• During the past decade, the women’s and feminist movement has been very active in the use of electronic communications and Internet tools. Women have been able to take advantage quite soon of ICTs for networking for their rights, raising awareness for the issues that concerned them, lobbying authorities and planning actions for women’s empowerment and social change.

  • Collins Chinyama, an information technologist at the Central Board of Health, describes the concept of tele-medicine as a multimedia system — using voice, video and data — to deliver medical services remotely. “People may phone their doctors and prescriptions are done either by telephone or fax,” he says.

  • The African regional preparatory conference for WSIS called on people to give more concern and a voice to the rural community of Africa

    Garba’s presentation show cased Africa as one of the most important yet challenging areas of work for advancing gender equality in using ICTs for poverty reduction. As formal or legislated discrimination against women falls away, the key challenge confronting Africa was how to change mindsets hardened by centuries of socialisation and cemented by custom, culture and religion.

  • They come from rural areas of the poorest region in Brazil. Until a few months ago, their routine was to wake up before the sun rises, work in the crops, cut sugar cane and work at home at night in household chores. Now, they have a new activity to dedicate themselves: to learn to use a computer and navigate in the Internet. And to speak up.

  • In February 2005, Manchester Conference Centre hosted the 3rd European Symposium on Gender & ICT organised by Jive Partners and the Open University. This symposium aimed to be a meeting point for researchers from different disciplines and research schools that are familiar with ICT and gender studies, women's studies or feminist studies. The conference brought together representatives of research projects from international perspectives as varied as the US, Australia, Norway and Holland.
  • The unprecedented potential the human race has developed for universal access and exchange of information and knowledge, if appropriately channeled, could contribute to more equitable development as well as to furthering mutual understanding between nations, cultures, religions. This in turn could assist in building consensus on planetary goals and promoting world peace.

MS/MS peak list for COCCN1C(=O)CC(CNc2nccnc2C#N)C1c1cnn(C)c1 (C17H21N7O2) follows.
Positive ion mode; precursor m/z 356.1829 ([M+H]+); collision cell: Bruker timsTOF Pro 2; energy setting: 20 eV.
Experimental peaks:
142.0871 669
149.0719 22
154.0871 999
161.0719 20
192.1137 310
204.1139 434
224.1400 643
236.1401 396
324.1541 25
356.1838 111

• Commonly known as “Beijing +10,” the role of the official UN session is to evaluate what governments have done to implement the PFA of the Fourth World Conference on Women 10 years ago in Beijing, China. The review and appraisal process will take place from February 28 to March 11, 2005 at the United Nations Headquarters in New York City.
  • Immediately after the World Social Forum, the Latin America and the Caribbean Regional Conference (one of the Preparatory Conferences for the World Summit on the Information Society) was held in Bávaro, Punta Cana, Dominican Republic, from the 29th to the 31st of January, 2003.

  • APC WNSP launched their new gender and ICT policy monitor portal the portal aims to build awareness about ICT policy from the point of view of women's critical concerns, such as violence against women or economic empowerment. The monitor is meant to be a tool for women’s organisations and movements to ensure that ICT policy meets their needs and does not infringe on their rights. is the result of months of research, classification, interpretation and monitoring of ICT policies, which affect women around the world
  • Geeta Sharma, the programme manager of OneWorld South Asia, the NGO responsible for bringing the women to Geneva, is aptly placed as their advocate. No stranger to the diplomatic procedures of international conferences given her remit as programme manager for OneWorld South Asia - a network of organisations promoting sustainable development and human rights - Geeta gives the spotlight to the grass roots women themselves.